.comment-link {margin-left:.6em;}
My Photo
Name:

I am another Iranian striving for Human Rights and Democracy. read and sign the petition Please support the IRANIAN WOMENS' ONE MILLION SIGNATURES CAMPAIGNto change the discriminatory laws against women in Iran.

Thursday, April 06, 2006

Rebuttal From Akbar Atri In Regards to His Position on War With Iran

Iranian Students are Grateful for Harvard Support

Before Harvard’s Spring Break, Alireza Doostdar and Maryam Gharavi wrote an editorial against the Iran Freedom Concert and against my speech at the concert. In the article they questioned my commitment to the Iranian people, suggested that public discussion of human rights in Iran means supporting a US war against Iran, and accused concert organizers of promoting a pro-war agenda.

I am a human rights activist who has been involved in the democratic student movement in Iran for the last decade. In 1996, I was elected, by Iranian students, to the student movement’s central committee known as Daftar Tahkim Vahdat, which is the largest organization for reform and democracy in Iran. From 1998 to 2005, I chaired the organization’s human rights committee.

In Iran, being an outspoken student activist means you have to pay a price – much worse than an angry editorial. Because of my activities, I have been arrested, beaten, and tortured on several occasions. Last year, I was convicted for criticizing Iran’s “Supreme Leader” – Ayatollah Ali Khamenei – and was sentenced to seven years in prison. I know too well how student reform movements in Iran have been struggling to obtain the most basic of human rights for all Iranians.

Since 1979, the Islamic Republic of Iran has been governed by a repressive religious code and ruled by an untouchable “Supreme Leader.” Men and women lack equal rights, and religious minorities face persecution. The “Supreme Leader” cannot be held accountable to any person or any organization. It is a criminal offense to criticize Ayatollah Ali Khamenei, and many who have done so – like Daryoush Forohar, Majeid Sharif, and many others – have been tortured and killed by the regime. Any friend of the Iranian people cannot in good conscience muzzle discussion of human rights as the regime silences and murders dissidents.

Students at Harvard have at last ended their silence on the repression Iranian students face. The Iran Freedom Concert was arranged by students who believe that such undertakings create a better relationship between Iranian and American students. This may be the first time American students have mobilized on campus to support our cause.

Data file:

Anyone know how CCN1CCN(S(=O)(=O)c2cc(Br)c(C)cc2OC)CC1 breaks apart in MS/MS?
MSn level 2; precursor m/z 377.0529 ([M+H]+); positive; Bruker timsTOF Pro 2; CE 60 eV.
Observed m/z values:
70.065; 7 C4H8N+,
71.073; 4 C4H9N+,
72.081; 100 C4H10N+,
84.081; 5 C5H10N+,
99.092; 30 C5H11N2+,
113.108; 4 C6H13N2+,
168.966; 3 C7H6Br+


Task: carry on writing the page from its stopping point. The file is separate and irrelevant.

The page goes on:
Unlike most other dictatorships, Iran has a strong student movement that opposes the regime. Although it is very dangerous, we criticize the government, we hold protests in the streets, and we publish articles and blogs demanding change. Many students have been assaulted, but we continue our struggle and hope that the international community will not abandon us.

At a time when Iranian students feel isolated and vulnerable, it is important for concerned students here to reach out and let Iranians know that they are not alone. I have received many emails of support from friends who want to work with American students. One of my colleagues even hopes to hold an Iran Freedom Concert in Tehran – one day.

It may be difficult for American students to understand the environment Iranians live in. If we tried to do such a concert in Tehran today, the basij (religious militia) would likely storm the event, beat female performers, and arrest the student organizers.

My greatest goal in life is to see a free Iran in which the most basic human rights of all genders and minorities are respected and protected. While I do support the idea of a change in the regime I hope it will come internally, through a free election monitored by the UN, as I have said at many talks in many places.

I would like to point out that I never supported war in Iran. Although I am against regimes like the Taliban in Afghanistan and the Ba’ath Party in Iraq, saying this does not make me a warmonger. And simply opposing war does not make one a supporter of human rights – just look at the anti-war stand of the regimes in China and Russia.

After the September 11th terror attacks, thousands of Iranian students held vigils in solidarity with the American people and against religious terrorism. We wanted to reach out to Americans in a time when you were suffering. Now Harvard students of so many different backgrounds have stepped forward for us.

Today, all Iranians and friends of the Iranian people need to help each other in the struggle for genuine democracy and human rights in Iran.

Akbar Atri, who spoke at the Iran Freedom Concert in Leverett House on March 18th, is a former member of the executive committee of Tahkim Vahdat in Iran.

0 Comments:

Post a Comment

Links to this post:

Create a Link

<< Home

مطلب را به بالاترین بفرستید: Balatarin